2011: Italy is 150 years old*

 

In 1861, after the wars waged against the Austrians and once the Garibaldi expedition to Sicily was completed, the long period of political and military fights leading Italy to unification was over. On the 17th March of that year the national unity was proclaimed in Torino, which became the first capital city of Italy. The city would be captial for four years until 1865, when the centrality of the Government of the Kingdom moved to Florence. Rome became the final capital city, from 1871, when the unification of the country was finally completed.

In 1911 and 1961, on the occasion of the Fiftieth anniversary and the Centennial of national unification, Torino became again the core of the country. In 2011 Italy will celebrate 150 years, and once again, Torino is going to celebrate the anniversary with a magnificent event.

 

*extracted from The Esperienza Italia website. More information can be found by clicking here!

 

The History and Tradition of Easter in Italy

 

The historic event that decided when we celebrate Easter in the Catholic tradition was the First Nicean Council of Christian Bishops in 325 A.D. Roman Emperor, Constantine, convened this council in Nicaea wish is part of Turkey. It was here that the decision was made to celebrate Easter on the first Sunday after the first full moon to rise after the Spring Equinox. Unless the first full moon also rose on a Sunday, in which case Easter would be celebrated the Sunday after that. Wow, I hope you understand that because I am not sure I do. Anyway, let’s continue…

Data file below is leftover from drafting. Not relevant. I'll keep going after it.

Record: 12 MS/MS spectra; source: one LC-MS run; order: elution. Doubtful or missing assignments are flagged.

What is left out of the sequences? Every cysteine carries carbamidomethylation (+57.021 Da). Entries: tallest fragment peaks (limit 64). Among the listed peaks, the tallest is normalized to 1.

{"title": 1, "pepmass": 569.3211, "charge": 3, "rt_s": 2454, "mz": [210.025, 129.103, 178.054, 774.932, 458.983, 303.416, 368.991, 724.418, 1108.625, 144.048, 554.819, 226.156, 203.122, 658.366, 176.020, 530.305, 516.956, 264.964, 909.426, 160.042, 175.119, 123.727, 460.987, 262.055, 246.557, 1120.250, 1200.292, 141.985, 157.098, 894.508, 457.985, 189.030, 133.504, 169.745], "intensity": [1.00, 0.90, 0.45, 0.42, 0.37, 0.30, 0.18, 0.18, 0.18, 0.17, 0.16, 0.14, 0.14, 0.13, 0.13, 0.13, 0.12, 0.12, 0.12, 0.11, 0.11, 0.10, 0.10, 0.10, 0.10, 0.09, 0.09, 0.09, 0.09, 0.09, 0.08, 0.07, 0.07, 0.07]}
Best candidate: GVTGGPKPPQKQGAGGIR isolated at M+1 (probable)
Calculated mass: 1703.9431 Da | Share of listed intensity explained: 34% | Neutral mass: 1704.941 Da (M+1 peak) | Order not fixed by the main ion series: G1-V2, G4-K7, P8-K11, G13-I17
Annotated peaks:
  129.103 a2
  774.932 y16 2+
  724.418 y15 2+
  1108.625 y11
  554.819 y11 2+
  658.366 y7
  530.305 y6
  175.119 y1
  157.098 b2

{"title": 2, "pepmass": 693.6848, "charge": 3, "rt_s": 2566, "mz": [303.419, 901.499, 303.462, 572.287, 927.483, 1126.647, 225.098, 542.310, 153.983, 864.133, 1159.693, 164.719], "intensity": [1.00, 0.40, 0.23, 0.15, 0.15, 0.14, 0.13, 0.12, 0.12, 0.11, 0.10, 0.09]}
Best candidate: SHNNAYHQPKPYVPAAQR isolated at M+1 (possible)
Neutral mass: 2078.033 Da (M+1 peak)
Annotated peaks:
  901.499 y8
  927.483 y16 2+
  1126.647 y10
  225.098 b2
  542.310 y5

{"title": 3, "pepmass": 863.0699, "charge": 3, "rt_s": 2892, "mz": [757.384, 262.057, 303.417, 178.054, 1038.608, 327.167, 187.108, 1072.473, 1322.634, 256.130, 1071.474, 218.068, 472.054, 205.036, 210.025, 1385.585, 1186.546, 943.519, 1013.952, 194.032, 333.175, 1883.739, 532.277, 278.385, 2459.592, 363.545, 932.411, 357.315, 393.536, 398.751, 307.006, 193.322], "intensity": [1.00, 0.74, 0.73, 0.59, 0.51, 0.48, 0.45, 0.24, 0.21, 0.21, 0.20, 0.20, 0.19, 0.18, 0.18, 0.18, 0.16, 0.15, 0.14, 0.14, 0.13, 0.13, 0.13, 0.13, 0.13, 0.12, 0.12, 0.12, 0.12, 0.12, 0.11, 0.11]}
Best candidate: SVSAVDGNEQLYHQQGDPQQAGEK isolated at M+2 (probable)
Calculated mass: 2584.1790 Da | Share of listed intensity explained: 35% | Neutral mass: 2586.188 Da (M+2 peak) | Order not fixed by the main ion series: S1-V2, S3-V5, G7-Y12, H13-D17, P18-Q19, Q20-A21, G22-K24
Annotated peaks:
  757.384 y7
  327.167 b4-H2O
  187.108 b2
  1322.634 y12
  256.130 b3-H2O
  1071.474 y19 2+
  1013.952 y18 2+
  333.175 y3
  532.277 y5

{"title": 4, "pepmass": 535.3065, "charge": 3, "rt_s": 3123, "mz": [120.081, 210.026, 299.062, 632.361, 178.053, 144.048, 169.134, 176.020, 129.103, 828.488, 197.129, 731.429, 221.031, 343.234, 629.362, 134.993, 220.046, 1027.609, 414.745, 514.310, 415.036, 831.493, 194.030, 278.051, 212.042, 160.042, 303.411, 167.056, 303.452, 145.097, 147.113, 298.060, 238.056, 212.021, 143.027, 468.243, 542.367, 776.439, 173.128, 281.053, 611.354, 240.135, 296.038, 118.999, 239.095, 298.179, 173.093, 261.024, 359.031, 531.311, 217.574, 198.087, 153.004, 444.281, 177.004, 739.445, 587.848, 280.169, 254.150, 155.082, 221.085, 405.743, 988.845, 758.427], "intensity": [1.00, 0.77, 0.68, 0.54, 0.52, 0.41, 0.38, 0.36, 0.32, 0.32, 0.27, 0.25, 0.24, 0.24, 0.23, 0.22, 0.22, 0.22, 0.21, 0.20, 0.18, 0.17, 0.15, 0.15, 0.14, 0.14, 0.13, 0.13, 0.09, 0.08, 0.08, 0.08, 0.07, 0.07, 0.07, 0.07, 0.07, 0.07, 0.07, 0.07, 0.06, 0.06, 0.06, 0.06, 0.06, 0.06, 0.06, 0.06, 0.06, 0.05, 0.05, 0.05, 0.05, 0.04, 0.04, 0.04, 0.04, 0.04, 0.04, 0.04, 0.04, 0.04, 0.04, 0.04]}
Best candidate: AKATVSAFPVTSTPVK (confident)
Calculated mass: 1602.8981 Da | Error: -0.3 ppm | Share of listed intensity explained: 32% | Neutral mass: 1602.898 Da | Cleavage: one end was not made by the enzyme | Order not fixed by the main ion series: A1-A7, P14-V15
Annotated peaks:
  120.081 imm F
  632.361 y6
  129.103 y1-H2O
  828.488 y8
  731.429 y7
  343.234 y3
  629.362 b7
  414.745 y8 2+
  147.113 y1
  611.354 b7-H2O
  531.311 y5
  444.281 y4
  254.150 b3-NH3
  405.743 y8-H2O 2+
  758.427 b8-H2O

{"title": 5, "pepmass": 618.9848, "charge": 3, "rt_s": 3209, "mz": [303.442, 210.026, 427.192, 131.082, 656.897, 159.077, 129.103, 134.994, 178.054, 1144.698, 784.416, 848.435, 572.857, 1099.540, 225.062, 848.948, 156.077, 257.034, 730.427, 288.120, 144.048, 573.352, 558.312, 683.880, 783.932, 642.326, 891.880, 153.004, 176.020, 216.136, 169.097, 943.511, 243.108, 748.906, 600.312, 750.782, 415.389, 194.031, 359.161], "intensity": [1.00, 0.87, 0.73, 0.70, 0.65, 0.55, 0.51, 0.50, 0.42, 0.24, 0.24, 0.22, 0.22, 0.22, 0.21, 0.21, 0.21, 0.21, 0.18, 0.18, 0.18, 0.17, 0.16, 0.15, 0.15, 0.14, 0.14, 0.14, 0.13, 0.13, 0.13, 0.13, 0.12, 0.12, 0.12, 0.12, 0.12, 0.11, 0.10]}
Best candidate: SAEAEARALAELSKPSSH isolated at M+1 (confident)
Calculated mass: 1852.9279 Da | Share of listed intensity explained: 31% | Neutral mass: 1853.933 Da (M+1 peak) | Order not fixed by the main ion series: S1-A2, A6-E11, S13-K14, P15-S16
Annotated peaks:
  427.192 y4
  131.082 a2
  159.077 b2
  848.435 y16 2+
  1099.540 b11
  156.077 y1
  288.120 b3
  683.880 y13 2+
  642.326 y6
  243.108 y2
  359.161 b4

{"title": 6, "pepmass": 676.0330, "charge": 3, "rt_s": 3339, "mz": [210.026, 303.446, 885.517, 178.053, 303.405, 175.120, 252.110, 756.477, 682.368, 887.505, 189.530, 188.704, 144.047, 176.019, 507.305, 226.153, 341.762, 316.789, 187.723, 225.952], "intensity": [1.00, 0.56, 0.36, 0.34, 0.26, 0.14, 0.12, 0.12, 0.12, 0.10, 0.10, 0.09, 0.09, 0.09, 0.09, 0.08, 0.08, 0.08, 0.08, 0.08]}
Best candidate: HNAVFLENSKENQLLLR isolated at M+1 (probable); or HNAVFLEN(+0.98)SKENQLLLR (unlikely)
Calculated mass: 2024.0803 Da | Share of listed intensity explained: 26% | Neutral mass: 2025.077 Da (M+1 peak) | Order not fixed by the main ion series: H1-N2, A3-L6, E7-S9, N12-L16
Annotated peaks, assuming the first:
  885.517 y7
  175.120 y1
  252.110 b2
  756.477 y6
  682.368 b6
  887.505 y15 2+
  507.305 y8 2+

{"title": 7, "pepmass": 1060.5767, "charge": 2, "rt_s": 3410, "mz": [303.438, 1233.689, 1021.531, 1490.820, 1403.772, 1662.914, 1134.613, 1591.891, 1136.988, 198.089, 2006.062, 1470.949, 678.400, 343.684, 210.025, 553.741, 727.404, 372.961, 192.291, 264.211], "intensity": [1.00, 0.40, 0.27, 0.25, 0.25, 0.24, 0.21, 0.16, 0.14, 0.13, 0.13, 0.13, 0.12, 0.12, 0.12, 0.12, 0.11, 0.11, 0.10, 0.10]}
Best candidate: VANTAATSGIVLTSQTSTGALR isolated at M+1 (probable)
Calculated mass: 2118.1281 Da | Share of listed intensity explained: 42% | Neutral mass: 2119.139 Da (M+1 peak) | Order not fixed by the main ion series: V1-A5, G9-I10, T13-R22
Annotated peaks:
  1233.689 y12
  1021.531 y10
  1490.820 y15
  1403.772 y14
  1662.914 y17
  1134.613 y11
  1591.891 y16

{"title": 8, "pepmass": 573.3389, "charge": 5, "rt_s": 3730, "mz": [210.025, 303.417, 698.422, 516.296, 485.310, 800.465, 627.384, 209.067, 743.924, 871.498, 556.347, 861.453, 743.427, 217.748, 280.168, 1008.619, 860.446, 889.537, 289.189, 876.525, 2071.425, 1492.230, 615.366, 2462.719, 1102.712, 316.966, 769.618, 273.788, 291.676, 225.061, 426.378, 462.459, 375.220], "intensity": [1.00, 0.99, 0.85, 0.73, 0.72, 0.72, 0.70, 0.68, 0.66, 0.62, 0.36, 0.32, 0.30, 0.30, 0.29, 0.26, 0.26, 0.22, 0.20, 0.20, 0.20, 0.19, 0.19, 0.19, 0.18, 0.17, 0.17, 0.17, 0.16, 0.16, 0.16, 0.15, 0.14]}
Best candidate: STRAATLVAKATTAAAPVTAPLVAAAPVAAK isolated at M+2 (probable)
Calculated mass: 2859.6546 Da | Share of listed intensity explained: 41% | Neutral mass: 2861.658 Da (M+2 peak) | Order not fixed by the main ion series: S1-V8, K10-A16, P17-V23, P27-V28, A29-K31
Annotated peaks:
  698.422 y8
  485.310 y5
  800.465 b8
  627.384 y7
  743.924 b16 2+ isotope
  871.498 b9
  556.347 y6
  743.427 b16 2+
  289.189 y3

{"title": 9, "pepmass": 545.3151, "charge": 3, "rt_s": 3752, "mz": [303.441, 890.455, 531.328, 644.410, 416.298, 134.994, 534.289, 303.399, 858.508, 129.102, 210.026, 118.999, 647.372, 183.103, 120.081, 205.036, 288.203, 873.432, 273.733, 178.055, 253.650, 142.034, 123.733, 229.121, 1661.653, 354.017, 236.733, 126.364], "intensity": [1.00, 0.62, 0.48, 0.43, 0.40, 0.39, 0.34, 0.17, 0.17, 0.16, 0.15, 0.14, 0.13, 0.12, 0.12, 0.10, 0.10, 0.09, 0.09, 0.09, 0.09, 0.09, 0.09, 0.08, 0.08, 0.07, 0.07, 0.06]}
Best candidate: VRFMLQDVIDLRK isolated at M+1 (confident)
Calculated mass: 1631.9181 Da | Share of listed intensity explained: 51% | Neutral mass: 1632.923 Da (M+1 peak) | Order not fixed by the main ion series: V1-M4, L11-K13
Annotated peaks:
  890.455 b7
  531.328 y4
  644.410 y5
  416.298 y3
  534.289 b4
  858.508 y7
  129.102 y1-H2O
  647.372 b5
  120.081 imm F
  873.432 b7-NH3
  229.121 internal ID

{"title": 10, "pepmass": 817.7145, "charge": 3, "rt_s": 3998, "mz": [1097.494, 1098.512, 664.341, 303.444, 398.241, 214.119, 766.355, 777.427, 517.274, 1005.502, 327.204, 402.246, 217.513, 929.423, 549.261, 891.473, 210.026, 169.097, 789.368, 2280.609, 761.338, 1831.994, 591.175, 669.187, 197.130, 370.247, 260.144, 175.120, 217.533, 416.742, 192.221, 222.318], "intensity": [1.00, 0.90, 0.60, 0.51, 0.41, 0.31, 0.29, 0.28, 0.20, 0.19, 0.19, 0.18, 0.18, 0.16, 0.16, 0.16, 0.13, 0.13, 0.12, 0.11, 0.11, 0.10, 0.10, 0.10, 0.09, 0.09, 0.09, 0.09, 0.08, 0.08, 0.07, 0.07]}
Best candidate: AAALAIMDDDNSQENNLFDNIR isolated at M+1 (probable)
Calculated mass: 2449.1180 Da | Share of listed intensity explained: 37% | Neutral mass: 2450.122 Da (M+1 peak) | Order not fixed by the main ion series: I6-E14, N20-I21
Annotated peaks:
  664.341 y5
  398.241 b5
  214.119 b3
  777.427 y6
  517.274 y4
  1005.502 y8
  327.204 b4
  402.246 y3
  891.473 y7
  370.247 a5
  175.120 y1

Click Here to Read More About Easter In Italy!

 

The History of the Italian Flag

 

The Italian tricolor was first established during the Napoleonic Wars by French republics in northern Italy, who styled it after the French tricolor. In 1848 the design was adopted by the house of Savoy, which went on to lead the Italian unification. The present flag was adopted in 1946, when Italy became a republic and the royal arms were removed.

 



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The History of Pizza

 

 

There are many theories about the origin of Pizza. There is agreement, though, that Pizza was developed by peasants in Naples, Italy. This early pizza consisted of flattened bread dough topped with olive oil, tomatoes and mozzarella cheese (another product of the Naples area).

 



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